Chapter 7 – Voice Actors
Don Bluth and his troops were gone, but the studio still had an animated movie to get out. Art Stevens, now lead director, was slowly pulling the picture together with the animators and layout artists who remained loyal to the Mouse. Woolie Reitherman, now that the crane sequence had been shelved, moved on to development projects with a new young writer named Tony Marino.
So the animation department was in a wee bit of flux. My friend Pete Young, working on Act I of the feature, saw his opportunity to put his “Don’t give them fresh ideas until they’re ready for them” philosophy into operation. Lo and behold, Pete got new story wrinkles and plot points into “The Fox and the Hound’s” evolving narrative. He had waited for the right moment and boom boom! BOOM! He sold his new ideas in the course of two story meetings.
Meanwhile, up on the third floor, I was writing new outlines and revising dialogue. ...
Read the rest of the episode here. ...
The Fox and the Hound was an odd Disney feature. It was started with one lead director (Reitherman) and finished with another (Art Stevens.) Started with one set of directing animators in their sixties (Frank Thomas and Ollie Johnston) and ended with ones that were twenty-somethings.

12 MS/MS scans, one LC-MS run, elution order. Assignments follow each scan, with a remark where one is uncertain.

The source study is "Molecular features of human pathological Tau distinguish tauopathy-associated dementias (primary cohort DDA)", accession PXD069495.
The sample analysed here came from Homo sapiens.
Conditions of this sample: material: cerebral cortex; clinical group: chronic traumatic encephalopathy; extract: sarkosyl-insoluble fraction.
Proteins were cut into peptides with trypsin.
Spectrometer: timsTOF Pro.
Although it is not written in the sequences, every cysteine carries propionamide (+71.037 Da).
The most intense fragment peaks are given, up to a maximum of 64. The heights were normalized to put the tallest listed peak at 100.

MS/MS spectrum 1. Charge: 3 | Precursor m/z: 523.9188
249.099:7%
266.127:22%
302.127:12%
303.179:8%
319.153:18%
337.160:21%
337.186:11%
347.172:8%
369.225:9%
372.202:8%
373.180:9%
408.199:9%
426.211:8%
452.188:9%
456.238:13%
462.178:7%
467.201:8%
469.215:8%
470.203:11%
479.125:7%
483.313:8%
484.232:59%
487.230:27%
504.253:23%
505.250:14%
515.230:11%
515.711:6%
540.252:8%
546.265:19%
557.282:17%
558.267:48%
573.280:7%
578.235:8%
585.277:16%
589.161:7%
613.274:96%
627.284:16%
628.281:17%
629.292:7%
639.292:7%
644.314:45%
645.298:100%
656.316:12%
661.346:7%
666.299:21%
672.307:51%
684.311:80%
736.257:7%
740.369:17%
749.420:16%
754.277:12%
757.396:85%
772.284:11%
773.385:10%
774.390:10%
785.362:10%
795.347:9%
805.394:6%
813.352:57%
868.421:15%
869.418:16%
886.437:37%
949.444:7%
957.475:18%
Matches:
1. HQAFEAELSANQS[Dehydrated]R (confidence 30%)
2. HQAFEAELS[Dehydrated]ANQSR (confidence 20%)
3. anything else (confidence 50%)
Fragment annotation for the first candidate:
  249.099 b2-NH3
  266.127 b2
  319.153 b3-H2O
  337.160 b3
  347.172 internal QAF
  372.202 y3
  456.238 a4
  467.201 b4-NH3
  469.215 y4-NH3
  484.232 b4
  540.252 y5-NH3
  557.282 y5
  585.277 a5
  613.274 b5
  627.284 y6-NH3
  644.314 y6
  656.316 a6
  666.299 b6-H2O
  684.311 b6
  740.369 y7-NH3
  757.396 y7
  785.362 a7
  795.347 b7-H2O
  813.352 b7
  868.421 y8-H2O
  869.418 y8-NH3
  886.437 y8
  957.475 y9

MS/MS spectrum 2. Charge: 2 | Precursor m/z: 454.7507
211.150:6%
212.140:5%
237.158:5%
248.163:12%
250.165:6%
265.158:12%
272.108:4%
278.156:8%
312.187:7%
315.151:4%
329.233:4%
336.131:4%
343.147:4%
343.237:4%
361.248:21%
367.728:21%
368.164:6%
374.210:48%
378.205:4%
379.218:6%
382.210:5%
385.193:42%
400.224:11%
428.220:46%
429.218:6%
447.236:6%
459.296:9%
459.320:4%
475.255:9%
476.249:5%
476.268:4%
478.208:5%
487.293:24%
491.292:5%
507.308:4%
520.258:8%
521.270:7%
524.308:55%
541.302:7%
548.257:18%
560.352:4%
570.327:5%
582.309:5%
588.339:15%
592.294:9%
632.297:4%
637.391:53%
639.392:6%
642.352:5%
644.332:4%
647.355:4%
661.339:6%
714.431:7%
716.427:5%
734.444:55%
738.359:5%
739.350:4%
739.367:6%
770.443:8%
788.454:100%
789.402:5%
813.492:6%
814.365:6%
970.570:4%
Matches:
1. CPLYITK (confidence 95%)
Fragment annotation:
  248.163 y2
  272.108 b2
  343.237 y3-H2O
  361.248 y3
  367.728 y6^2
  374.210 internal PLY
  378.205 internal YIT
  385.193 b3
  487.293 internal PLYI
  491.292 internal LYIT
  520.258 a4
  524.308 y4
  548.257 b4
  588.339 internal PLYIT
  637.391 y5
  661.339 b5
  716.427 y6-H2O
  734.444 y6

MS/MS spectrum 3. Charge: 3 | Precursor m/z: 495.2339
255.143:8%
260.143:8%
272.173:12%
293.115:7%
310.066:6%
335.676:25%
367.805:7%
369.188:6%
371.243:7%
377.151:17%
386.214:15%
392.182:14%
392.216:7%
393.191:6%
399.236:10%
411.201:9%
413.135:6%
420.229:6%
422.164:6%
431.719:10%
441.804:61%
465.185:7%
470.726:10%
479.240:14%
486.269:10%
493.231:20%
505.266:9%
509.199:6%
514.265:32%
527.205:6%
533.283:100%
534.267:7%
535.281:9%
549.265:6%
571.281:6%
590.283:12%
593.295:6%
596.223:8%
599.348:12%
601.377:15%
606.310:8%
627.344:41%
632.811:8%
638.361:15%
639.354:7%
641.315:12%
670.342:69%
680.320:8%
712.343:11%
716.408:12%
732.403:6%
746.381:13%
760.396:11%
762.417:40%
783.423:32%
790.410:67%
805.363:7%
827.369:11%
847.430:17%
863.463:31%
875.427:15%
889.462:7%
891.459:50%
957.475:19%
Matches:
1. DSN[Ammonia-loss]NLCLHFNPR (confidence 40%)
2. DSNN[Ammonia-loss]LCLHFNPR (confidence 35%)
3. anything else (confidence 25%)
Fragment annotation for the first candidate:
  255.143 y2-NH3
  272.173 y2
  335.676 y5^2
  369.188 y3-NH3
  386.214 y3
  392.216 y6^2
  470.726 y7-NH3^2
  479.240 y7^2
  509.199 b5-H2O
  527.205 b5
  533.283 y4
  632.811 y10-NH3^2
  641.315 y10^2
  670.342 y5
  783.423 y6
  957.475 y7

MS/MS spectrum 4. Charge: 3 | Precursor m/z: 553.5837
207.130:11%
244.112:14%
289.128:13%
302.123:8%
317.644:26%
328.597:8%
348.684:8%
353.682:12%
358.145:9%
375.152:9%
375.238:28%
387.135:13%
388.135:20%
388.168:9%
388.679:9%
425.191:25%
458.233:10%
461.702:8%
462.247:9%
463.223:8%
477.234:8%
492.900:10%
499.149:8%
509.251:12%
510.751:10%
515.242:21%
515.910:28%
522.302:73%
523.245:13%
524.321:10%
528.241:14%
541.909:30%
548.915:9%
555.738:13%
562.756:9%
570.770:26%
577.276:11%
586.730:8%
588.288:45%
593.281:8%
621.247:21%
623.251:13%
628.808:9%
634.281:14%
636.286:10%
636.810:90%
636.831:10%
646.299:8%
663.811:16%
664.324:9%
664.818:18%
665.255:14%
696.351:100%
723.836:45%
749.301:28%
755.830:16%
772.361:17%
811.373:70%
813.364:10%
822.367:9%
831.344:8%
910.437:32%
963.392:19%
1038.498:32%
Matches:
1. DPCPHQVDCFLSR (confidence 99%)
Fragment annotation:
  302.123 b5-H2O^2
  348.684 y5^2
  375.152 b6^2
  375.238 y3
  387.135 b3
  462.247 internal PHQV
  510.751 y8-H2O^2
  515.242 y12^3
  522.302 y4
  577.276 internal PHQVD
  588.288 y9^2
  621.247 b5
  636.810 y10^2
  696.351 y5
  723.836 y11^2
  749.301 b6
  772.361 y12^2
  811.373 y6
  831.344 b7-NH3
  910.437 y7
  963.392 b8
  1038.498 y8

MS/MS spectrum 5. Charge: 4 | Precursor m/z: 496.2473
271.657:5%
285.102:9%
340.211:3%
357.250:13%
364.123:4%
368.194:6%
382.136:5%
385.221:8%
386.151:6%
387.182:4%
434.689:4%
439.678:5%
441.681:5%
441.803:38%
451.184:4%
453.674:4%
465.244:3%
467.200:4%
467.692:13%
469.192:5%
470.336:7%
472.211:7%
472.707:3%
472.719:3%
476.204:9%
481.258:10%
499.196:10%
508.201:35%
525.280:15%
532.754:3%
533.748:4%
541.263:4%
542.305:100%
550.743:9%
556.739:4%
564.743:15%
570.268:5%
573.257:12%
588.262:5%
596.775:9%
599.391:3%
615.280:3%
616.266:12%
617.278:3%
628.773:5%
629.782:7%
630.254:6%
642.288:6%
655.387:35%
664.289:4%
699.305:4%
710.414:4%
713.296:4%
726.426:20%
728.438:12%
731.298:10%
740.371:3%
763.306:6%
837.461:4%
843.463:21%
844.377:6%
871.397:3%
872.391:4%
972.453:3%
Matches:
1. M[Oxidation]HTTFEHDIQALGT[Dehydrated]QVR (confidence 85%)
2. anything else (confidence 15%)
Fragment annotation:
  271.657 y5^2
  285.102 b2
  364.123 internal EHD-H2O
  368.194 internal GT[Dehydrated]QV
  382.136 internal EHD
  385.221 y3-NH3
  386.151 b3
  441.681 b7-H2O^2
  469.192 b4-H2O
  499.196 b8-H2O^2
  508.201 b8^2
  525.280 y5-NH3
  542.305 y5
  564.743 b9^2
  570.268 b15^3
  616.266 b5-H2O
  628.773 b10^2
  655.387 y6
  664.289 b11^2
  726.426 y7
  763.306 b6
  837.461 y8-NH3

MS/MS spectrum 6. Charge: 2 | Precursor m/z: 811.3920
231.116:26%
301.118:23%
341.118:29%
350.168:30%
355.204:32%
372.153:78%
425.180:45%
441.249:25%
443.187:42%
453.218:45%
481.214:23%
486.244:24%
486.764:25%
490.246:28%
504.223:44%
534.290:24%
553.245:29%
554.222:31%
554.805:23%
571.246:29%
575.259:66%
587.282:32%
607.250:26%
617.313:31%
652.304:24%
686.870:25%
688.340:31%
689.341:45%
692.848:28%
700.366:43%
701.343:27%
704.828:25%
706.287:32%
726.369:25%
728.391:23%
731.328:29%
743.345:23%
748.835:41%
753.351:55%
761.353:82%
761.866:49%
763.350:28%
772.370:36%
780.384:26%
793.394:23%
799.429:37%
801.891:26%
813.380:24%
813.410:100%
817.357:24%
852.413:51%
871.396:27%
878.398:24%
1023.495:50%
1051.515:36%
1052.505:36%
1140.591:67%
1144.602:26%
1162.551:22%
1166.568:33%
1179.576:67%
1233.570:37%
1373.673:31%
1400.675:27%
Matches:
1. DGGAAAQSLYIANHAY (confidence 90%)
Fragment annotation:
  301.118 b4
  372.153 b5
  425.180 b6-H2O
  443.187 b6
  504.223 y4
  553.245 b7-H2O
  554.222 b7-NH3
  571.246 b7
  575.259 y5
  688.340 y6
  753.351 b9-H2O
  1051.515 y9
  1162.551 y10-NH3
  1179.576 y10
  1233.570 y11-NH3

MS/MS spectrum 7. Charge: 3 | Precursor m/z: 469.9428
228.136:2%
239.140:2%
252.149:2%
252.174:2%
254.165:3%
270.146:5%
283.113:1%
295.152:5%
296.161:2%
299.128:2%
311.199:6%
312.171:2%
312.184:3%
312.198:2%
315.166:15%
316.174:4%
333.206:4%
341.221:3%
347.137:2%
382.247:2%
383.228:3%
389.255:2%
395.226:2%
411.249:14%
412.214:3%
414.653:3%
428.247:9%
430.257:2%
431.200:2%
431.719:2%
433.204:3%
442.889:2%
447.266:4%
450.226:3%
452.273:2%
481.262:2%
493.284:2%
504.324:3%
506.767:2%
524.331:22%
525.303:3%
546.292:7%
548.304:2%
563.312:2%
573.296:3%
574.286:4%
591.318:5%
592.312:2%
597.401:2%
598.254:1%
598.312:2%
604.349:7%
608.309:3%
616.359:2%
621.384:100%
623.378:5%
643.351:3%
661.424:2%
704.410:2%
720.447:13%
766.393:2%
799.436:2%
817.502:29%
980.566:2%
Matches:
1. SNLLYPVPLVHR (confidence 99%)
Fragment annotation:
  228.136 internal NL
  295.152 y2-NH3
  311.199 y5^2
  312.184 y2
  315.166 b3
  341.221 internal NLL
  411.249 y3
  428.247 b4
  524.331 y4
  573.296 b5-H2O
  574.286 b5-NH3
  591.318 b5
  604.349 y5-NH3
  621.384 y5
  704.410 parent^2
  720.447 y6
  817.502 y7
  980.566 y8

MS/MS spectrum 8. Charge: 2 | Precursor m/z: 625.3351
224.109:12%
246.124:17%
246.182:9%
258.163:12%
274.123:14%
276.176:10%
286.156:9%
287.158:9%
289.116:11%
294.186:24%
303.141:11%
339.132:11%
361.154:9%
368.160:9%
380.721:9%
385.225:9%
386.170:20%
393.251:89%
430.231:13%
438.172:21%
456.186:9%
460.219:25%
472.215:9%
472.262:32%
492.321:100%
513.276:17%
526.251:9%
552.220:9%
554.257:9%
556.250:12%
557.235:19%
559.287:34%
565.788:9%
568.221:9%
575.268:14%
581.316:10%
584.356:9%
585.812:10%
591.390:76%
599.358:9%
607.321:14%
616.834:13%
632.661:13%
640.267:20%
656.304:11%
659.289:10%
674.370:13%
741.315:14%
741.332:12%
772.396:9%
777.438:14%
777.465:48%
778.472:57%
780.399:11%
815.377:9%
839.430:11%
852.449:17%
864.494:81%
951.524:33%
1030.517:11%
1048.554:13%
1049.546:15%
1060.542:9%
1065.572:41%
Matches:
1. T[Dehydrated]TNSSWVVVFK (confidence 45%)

There were story problems, personnel problems, and Walt Disney Productions was morphing into a different kind of company, one that was more "Hollywood" and more corporate. Except, as the eighties started, nobody could see those changing realities clearly. All we knew was that the calm Disney seas were becoming turbulent, and the old-timers were leaving.
Nobody had a clue about what was ahead. (But that's often the case, isn't it? "How clueless these mortals be.")